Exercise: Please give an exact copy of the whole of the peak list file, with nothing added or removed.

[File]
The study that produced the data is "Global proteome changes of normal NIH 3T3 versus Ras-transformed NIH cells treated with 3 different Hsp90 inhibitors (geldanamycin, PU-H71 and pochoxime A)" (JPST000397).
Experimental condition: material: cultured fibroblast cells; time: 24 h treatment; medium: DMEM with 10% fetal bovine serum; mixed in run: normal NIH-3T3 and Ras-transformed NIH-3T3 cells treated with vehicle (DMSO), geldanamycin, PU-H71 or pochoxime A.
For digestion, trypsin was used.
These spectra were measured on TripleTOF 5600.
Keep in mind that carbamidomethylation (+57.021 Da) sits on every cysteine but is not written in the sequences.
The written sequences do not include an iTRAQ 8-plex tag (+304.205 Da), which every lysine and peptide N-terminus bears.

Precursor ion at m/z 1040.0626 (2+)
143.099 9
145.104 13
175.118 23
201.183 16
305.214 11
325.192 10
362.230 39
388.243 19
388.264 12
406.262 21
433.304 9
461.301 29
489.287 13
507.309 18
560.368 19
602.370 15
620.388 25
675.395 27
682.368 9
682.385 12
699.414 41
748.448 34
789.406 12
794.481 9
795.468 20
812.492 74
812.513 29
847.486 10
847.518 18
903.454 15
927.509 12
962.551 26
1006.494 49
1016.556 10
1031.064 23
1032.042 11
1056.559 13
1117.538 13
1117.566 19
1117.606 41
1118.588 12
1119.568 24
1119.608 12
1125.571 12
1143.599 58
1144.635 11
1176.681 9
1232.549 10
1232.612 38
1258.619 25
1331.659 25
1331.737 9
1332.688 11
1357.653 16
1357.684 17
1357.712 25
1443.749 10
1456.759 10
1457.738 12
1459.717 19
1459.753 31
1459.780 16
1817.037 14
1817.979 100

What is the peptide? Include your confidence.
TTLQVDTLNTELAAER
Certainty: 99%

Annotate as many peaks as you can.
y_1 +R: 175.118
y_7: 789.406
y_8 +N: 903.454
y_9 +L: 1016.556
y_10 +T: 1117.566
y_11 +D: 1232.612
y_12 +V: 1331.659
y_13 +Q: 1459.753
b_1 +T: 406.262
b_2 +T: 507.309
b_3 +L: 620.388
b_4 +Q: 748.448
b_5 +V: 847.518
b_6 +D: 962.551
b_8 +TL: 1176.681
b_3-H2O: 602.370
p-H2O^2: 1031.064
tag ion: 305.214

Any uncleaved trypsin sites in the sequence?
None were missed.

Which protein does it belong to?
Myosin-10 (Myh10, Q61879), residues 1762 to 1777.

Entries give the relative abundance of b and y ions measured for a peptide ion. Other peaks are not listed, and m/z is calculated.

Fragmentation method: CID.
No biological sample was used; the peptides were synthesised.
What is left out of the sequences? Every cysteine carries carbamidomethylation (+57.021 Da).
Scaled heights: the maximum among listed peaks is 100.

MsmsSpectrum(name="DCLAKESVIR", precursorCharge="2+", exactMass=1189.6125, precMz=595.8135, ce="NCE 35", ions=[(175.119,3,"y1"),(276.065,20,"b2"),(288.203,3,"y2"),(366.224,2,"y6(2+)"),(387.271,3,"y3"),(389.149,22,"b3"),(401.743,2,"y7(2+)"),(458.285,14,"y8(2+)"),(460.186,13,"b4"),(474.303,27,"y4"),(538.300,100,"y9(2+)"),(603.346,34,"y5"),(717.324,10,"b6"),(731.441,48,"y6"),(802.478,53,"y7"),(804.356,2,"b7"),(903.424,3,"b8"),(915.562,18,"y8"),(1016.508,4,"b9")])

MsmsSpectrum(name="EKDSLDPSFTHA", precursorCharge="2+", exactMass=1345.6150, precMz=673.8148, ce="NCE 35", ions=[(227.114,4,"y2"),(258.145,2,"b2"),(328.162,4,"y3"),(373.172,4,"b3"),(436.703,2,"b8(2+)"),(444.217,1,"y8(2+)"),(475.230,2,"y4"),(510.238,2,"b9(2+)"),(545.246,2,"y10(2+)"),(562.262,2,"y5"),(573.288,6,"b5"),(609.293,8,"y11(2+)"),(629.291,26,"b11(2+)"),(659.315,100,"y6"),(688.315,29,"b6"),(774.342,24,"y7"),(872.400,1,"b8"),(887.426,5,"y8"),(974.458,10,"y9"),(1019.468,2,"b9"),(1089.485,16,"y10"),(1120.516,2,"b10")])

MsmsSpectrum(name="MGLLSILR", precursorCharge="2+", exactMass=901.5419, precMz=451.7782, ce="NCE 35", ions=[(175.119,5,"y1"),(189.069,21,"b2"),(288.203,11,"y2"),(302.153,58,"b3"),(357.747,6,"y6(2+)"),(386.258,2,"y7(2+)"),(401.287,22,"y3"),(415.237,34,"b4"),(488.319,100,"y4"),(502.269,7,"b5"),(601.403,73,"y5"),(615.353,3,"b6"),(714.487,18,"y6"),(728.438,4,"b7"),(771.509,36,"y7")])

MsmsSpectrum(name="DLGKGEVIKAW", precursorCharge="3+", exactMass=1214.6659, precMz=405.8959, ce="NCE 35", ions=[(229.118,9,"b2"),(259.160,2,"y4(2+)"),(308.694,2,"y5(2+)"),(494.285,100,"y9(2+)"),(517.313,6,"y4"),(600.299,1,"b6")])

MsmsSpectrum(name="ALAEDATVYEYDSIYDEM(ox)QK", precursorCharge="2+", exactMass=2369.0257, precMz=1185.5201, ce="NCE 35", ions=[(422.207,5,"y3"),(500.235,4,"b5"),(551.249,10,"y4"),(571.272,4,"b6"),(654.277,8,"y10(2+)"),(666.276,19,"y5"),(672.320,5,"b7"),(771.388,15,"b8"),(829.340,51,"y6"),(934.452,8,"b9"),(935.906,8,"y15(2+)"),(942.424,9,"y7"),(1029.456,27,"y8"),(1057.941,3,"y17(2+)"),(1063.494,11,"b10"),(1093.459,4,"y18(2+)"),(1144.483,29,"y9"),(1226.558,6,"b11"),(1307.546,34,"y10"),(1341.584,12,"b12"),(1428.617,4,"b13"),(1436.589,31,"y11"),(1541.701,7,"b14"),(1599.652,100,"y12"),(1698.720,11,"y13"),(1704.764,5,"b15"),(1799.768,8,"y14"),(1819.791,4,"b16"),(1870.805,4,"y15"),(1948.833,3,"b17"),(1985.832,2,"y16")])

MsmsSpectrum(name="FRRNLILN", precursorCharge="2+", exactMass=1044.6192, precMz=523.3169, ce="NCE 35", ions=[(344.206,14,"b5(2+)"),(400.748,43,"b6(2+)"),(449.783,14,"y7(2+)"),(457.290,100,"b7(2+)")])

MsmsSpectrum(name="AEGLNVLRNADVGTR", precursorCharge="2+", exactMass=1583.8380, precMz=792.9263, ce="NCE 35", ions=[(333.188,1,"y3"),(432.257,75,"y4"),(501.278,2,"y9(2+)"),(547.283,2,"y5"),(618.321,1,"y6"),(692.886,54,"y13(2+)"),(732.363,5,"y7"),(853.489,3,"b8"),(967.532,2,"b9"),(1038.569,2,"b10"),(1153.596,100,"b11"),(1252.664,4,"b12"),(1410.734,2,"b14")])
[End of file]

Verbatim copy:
The study that produced the data is "Global proteome changes of normal NIH 3T3 versus Ras-transformed NIH cells treated with 3 different Hsp90 inhibitors (geldanamycin, PU-H71 and pochoxime A)" (JPST000397).
Experimental condition: material: cultured fibroblast cells; time: 24 h treatment; medium: DMEM with 10% fetal bovine serum; mixed in run: normal NIH-3T3 and Ras-transformed NIH-3T3 cells treated with vehicle (DMSO), geldanamycin, PU-H71 or pochoxime A.
For digestion, trypsin was used.
These spectra were measured on TripleTOF 5600.
Keep in mind that carbamidomethylation (+57.021 Da) sits on every cysteine but is not written in the sequences.
The written sequences do not include an iTRAQ 8-plex tag (+304.205 Da), which every lysine and peptide N-terminus bears.

Precursor ion at m/z 1040.0626 (2+)
143.099 9
145.104 13
175.118 23
201.183 16
305.214 11
325.192 10
362.230 39
388.243 19
388.264 12
406.262 21
433.304 9
461.301 29
489.287 13
507.309 18
560.368 19
602.370 15
620.388 25
675.395 27
682.368 9
682.385 12
699.414 41
748.448 34
789.406 12
794.481 9
795.468 20
812.492 74
812.513 29
847.486 10
847.518 18
903.454 15
927.509 12
962.551 26
1006.494 49
1016.556 10
1031.064 23
1032.042 11
1056.559 13
1117.538 13
1117.566 19
1117.606 41
1118.588 12
1119.568 24
1119.608 12
1125.571 12
1143.599 58
1144.635 11
1176.681 9
1232.549 10
1232.612 38
1258.619 25
1331.659 25
1331.737 9
1332.688 11
1357.653 16
1357.684 17
1357.712 25
1443.749 10
1456.759 10
1457.738 12
1459.717 19
1459.753 31
1459.780 16
1817.037 14
1817.979 100

What is the peptide? Include your confidence.
TTLQVDTLNTELAAER
Certainty: 99%

Annotate as many peaks as you can.
y_1 +R: 175.118
y_7: 789.406
y_8 +N: 903.454
y_9 +L: 1016.556
y_10 +T: 1117.566
y_11 +D: 1232.612
y_12 +V: 1331.659
y_13 +Q: 1459.753
b_1 +T: 406.262
b_2 +T: 507.309
b_3 +L: 620.388
b_4 +Q: 748.448
b_5 +V: 847.518
b_6 +D: 962.551
b_8 +TL: 1176.681
b_3-H2O: 602.370
p-H2O^2: 1031.064
tag ion: 305.214

Any uncleaved trypsin sites in the sequence?
None were missed.

Which protein does it belong to?
Myosin-10 (Myh10, Q61879), residues 1762 to 1777.

Entries give the relative abundance of b and y ions measured for a peptide ion. Other peaks are not listed, and m/z is calculated.

Fragmentation method: CID.
No biological sample was used; the peptides were synthesised.
What is left out of the sequences? Every cysteine carries carbamidomethylation (+57.021 Da).
Scaled heights: the maximum among listed peaks is 100.

MsmsSpectrum(name="DCLAKESVIR", precursorCharge="2+", exactMass=1189.6125, precMz=595.8135, ce="NCE 35", ions=[(175.119,3,"y1"),(276.065,20,"b2"),(288.203,3,"y2"),(366.224,2,"y6(2+)"),(387.271,3,"y3"),(389.149,22,"b3"),(401.743,2,"y7(2+)"),(458.285,14,"y8(2+)"),(460.186,13,"b4"),(474.303,27,"y4"),(538.300,100,"y9(2+)"),(603.346,34,"y5"),(717.324,10,"b6"),(731.441,48,"y6"),(802.478,53,"y7"),(804.356,2,"b7"),(903.424,3,"b8"),(915.562,18,"y8"),(1016.508,4,"b9")])

MsmsSpectrum(name="EKDSLDPSFTHA", precursorCharge="2+", exactMass=1345.6150, precMz=673.8148, ce="NCE 35", ions=[(227.114,4,"y2"),(258.145,2,"b2"),(328.162,4,"y3"),(373.172,4,"b3"),(436.703,2,"b8(2+)"),(444.217,1,"y8(2+)"),(475.230,2,"y4"),(510.238,2,"b9(2+)"),(545.246,2,"y10(2+)"),(562.262,2,"y5"),(573.288,6,"b5"),(609.293,8,"y11(2+)"),(629.291,26,"b11(2+)"),(659.315,100,"y6"),(688.315,29,"b6"),(774.342,24,"y7"),(872.400,1,"b8"),(887.426,5,"y8"),(974.458,10,"y9"),(1019.468,2,"b9"),(1089.485,16,"y10"),(1120.516,2,"b10")])

MsmsSpectrum(name="MGLLSILR", precursorCharge="2+", exactMass=901.5419, precMz=451.7782, ce="NCE 35", ions=[(175.119,5,"y1"),(189.069,21,"b2"),(288.203,11,"y2"),(302.153,58,"b3"),(357.747,6,"y6(2+)"),(386.258,2,"y7(2+)"),(401.287,22,"y3"),(415.237,34,"b4"),(488.319,100,"y4"),(502.269,7,"b5"),(601.403,73,"y5"),(615.353,3,"b6"),(714.487,18,"y6"),(728.438,4,"b7"),(771.509,36,"y7")])

MsmsSpectrum(name="DLGKGEVIKAW", precursorCharge="3+", exactMass=1214.6659, precMz=405.8959, ce="NCE 35", ions=[(229.118,9,"b2"),(259.160,2,"y4(2+)"),(308.694,2,"y5(2+)"),(494.285,100,"y9(2+)"),(517.313,6,"y4"),(600.299,1,"b6")])

MsmsSpectrum(name="ALAEDATVYEYDSIYDEM(ox)QK", precursorCharge="2+", exactMass=2369.0257, precMz=1185.5201, ce="NCE 35", ions=[(422.207,5,"y3"),(500.235,4,"b5"),(551.249,10,"y4"),(571.272,4,"b6"),(654.277,8,"y10(2+)"),(666.276,19,"y5"),(672.320,5,"b7"),(771.388,15,"b8"),(829.340,51,"y6"),(934.452,8,"b9"),(935.906,8,"y15(2+)"),(942.424,9,"y7"),(1029.456,27,"y8"),(1057.941,3,"y17(2+)"),(1063.494,11,"b10"),(1093.459,4,"y18(2+)"),(1144.483,29,"y9"),(1226.558,6,"b11"),(1307.546,34,"y10"),(1341.584,12,"b12"),(1428.617,4,"b13"),(1436.589,31,"y11"),(1541.701,7,"b14"),(1599.652,100,"y12"),(1698.720,11,"y13"),(1704.764,5,"b15"),(1799.768,8,"y14"),(1819.791,4,"b16"),(1870.805,4,"y15"),(1948.833,3,"b17"),(1985.832,2,"y16")])

MsmsSpectrum(name="FRRNLILN", precursorCharge="2+", exactMass=1044.6192, precMz=523.3169, ce="NCE 35", ions=[(344.206,14,"b5(2+)"),(400.748,43,"b6(2+)"),(449.783,14,"y7(2+)"),(457.290,100,"b7(2+)")])

MsmsSpectrum(name="AEGLNVLRNADVGTR", precursorCharge="2+", exactMass=1583.8380, precMz=792.9263, ce="NCE 35", ions=[(333.188,1,"y3"),(432.257,75,"y4"),(501.278,2,"y9(2+)"),(547.283,2,"y5"),(618.321,1,"y6"),(692.886,54,"y13(2+)"),(732.363,5,"y7"),(853.489,3,"b8"),(967.532,2,"b9"),(1038.569,2,"b10"),(1153.596,100,"b11"),(1252.664,4,"b12"),(1410.734,2,"b14")])